Writing, Social Media, Marketing, and Keeping a Day Job
Well, it’s another day. Do I write more on my second book, get on social media, market my first book, or do I go to work? Going to work when I’m scheduled takes precedence if I want to keep my job. So that answers that, but what about all of the rest of it?
The second book in my mystery series, A Promotion to Die For, has fifteen chapters completed along with an unnumbered climax chapter (I can’t write a story without first knowing the beginning and the end). Much of the rest of this novel is in my head but every time I would start to put it on paper, two hours into the process I’d come up with some brilliant idea to use in my first (supposedly completed) book.
In late June of this year, I signed a publishing contract for my debut novel taking away my ability to revert back to it, revising, polishing. Problem solved? Not really.
Now, everything else is in the way. So here I am marketing book one in the relatively new world of social media and internet sites, stumbling through blogs and forums. All things I’m told I should’ve started some time ago. Judy Kenagy, the lead character in my series, complains in A Promotion to Die For about all the new technology. She’s operating in a pre-Katrina 2005 setting, oblivious to what I deal with in 2014. See the excerpt below from chapter one of this work in progress:
My beeper went off and by the time I recognized Dan’s phone number, my cell phone was ringing. I yanked it from my purse so quickly I lost hold and watched it sail over my head, heard the thud when it hit the thin carpet. I dropped down on all fours, reaching.
When did it all happen that people could find you anywhere at any time? Cell phones, beepers, e-mails. Gawd, I was pushing fifty and couldn’t react as fast as I used to. I snatched the phone up and opened it. “Hello.”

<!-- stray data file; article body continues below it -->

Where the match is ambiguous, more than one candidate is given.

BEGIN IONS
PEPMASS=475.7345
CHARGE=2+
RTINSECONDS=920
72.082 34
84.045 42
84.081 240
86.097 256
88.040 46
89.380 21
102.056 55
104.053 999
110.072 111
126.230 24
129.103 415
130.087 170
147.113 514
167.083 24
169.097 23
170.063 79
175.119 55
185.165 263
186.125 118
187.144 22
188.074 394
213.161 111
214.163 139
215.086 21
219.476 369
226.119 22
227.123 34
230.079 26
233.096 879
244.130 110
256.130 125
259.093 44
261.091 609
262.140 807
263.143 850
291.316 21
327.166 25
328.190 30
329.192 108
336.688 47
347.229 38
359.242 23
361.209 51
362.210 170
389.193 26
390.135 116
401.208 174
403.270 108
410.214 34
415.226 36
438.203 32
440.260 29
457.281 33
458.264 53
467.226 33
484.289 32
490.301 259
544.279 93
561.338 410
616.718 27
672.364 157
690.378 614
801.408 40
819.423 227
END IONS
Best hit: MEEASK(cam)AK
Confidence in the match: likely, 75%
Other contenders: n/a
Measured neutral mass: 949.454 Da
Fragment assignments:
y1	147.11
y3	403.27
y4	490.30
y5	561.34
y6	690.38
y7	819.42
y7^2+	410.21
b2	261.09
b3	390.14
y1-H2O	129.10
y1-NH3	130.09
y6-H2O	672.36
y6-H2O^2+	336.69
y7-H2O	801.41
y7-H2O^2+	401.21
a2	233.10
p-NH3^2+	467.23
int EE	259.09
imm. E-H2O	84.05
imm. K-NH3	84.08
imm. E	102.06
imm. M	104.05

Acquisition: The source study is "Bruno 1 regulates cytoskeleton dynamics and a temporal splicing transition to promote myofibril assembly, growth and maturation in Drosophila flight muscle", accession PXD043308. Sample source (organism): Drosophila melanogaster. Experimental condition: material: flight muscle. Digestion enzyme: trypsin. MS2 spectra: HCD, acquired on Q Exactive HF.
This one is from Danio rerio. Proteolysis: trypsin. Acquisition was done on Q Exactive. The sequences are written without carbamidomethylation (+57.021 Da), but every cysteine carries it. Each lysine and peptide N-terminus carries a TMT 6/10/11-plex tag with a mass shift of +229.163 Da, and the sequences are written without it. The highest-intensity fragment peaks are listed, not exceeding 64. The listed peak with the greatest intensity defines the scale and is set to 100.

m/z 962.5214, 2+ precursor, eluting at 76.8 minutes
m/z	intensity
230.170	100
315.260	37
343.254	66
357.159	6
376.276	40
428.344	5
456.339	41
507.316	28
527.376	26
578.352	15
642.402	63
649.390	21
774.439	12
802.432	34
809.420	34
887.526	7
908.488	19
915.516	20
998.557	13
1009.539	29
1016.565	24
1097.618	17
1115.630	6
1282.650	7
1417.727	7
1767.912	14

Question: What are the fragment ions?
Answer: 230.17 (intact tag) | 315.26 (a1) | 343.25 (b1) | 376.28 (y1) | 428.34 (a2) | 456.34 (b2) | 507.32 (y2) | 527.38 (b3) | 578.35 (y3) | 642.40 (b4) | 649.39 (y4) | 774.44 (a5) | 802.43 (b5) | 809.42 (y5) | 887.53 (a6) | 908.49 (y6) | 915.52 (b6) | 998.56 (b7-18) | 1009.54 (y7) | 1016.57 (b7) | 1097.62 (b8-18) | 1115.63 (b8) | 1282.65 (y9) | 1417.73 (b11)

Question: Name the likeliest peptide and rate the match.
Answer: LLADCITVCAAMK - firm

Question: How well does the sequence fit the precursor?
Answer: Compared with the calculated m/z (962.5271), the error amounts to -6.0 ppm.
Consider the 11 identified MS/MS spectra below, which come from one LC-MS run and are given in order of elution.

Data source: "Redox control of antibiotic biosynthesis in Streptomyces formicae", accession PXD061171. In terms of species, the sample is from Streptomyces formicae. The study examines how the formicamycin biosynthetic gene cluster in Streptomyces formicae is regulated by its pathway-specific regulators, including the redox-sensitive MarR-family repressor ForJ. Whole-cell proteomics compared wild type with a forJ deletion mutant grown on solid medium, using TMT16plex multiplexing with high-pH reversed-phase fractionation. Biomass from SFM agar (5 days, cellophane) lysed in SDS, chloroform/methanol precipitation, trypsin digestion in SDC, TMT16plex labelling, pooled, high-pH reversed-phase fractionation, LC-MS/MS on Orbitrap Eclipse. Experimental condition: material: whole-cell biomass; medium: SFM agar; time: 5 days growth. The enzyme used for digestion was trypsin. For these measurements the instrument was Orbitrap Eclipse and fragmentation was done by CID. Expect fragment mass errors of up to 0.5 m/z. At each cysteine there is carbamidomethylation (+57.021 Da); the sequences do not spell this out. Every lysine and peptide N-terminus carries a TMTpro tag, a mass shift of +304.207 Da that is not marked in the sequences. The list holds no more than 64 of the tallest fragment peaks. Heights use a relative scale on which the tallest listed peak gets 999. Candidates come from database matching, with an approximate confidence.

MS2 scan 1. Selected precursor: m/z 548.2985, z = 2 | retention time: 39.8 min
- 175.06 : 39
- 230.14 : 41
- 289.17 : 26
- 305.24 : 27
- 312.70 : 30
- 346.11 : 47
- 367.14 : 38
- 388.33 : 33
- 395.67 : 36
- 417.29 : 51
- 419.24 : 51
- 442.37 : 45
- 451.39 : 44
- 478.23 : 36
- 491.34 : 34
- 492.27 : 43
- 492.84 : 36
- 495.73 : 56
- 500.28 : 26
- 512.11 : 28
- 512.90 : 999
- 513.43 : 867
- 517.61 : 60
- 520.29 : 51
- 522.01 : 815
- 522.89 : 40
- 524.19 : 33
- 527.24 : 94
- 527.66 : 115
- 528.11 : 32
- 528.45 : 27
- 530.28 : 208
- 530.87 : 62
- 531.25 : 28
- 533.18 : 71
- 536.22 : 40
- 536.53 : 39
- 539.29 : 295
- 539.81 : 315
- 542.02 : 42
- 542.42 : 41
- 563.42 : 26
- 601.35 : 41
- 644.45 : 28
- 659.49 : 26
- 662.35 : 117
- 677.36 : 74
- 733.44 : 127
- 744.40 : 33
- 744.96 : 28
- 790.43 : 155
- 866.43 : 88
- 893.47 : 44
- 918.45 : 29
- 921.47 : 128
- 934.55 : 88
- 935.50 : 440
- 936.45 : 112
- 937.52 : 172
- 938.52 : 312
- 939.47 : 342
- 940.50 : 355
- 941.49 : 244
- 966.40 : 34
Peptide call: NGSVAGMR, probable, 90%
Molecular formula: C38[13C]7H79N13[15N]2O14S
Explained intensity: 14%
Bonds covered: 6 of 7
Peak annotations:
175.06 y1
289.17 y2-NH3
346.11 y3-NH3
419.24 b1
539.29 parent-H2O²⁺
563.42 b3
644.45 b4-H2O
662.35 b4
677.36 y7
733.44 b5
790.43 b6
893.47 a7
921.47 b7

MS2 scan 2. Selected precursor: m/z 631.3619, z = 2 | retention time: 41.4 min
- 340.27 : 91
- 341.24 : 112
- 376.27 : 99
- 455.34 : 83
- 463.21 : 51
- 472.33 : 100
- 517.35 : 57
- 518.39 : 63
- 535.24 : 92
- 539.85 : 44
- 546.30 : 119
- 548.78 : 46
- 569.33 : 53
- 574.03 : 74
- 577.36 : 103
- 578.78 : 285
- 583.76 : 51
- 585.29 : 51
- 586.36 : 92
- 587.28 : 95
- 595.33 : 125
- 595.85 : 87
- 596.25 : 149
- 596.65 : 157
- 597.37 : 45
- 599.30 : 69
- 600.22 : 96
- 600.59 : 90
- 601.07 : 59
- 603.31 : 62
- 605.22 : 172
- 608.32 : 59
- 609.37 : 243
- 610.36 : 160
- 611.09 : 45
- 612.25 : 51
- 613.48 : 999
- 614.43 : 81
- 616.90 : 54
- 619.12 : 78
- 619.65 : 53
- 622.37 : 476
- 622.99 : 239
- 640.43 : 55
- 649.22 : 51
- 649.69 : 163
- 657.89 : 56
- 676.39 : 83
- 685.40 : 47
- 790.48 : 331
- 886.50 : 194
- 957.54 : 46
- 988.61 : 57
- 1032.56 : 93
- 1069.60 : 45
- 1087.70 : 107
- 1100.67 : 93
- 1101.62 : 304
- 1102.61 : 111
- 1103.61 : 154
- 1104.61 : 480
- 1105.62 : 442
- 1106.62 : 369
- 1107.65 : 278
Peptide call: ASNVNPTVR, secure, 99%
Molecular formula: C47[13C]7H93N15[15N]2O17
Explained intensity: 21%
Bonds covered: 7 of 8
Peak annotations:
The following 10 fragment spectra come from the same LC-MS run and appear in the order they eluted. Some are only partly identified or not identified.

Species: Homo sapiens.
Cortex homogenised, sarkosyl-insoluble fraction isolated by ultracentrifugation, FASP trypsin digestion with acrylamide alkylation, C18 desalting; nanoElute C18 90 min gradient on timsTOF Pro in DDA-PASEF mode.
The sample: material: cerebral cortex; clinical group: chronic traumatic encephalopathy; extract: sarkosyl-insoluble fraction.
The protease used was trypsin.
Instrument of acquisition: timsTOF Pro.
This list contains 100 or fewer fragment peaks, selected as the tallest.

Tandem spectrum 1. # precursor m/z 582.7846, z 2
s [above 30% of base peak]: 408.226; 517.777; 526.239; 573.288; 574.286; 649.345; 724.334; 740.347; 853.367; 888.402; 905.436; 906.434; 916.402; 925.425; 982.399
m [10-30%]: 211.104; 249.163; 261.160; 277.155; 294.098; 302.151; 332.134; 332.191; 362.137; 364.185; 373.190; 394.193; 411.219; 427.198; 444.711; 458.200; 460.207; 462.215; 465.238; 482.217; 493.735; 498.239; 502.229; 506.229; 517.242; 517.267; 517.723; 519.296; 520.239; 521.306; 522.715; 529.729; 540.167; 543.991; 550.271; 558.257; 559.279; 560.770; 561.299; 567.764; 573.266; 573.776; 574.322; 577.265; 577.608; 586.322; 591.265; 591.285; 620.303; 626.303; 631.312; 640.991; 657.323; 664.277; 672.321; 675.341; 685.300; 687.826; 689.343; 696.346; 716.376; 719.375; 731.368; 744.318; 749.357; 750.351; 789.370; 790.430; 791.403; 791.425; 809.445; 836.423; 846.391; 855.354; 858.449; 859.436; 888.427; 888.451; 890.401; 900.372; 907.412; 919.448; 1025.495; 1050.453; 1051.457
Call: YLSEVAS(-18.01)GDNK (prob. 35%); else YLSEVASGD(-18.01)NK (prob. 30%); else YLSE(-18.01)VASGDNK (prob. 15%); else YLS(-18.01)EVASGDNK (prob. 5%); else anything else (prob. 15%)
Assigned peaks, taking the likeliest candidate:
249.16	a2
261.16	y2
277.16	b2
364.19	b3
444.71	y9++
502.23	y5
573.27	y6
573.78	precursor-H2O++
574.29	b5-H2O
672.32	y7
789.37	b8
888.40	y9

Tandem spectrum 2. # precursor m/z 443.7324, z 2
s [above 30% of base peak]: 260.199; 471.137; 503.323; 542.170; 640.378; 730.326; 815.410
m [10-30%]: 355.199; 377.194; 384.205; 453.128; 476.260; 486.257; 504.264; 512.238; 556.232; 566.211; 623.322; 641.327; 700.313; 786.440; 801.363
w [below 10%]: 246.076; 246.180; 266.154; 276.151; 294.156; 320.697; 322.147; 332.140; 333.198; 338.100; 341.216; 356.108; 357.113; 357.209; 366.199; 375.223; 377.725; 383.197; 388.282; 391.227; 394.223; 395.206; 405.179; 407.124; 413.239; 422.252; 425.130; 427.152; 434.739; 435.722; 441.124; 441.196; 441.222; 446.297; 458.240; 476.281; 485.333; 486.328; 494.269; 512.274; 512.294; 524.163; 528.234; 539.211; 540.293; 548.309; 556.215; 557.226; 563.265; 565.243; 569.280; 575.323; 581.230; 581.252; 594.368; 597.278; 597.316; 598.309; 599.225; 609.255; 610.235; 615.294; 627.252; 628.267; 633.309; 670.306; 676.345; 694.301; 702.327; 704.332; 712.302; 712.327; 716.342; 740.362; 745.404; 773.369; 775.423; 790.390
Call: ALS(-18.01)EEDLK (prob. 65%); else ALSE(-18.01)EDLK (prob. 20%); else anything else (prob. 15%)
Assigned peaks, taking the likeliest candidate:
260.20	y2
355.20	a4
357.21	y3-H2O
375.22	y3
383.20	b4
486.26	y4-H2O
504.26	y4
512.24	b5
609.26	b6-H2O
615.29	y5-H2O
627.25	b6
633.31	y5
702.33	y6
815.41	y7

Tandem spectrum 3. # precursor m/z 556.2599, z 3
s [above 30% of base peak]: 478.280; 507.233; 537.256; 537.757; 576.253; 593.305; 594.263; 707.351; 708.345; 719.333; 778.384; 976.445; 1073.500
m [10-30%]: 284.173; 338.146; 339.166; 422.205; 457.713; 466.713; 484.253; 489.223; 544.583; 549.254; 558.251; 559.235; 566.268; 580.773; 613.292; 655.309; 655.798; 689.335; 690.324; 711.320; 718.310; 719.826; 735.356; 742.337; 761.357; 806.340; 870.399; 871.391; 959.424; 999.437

“What took you so long?” Dan asked.
“I dropped the . . . Oouch!”
“Where are you?”
“Under my desk where I lost the phone, I hit my head trying to get up. Hold on.” Phone in one hand, I pushed the chair away from the desk with the other, then used the seat as a prop to get to my feet. “You beeped me and then called. I’m not a juggler.”
“Sorry,” he said.
“Oh, it’s just me, still adjusting to this damn technology.”
I don’t know how Judy would’ve fared today with social media and technology on steroids.
My point is I have to find a way to balance it all. The promotion I’m doing now is just the beginning of a marketing plan I need to implement. My full-time job takes a major portion of my time. I’m so much better at writing now than I was when I first started that my second book should come along quickly; that is, if I can ever get to it.
How do you make time for your writing with the necessary marketing when you also have a full-time job or other time-draining priorities?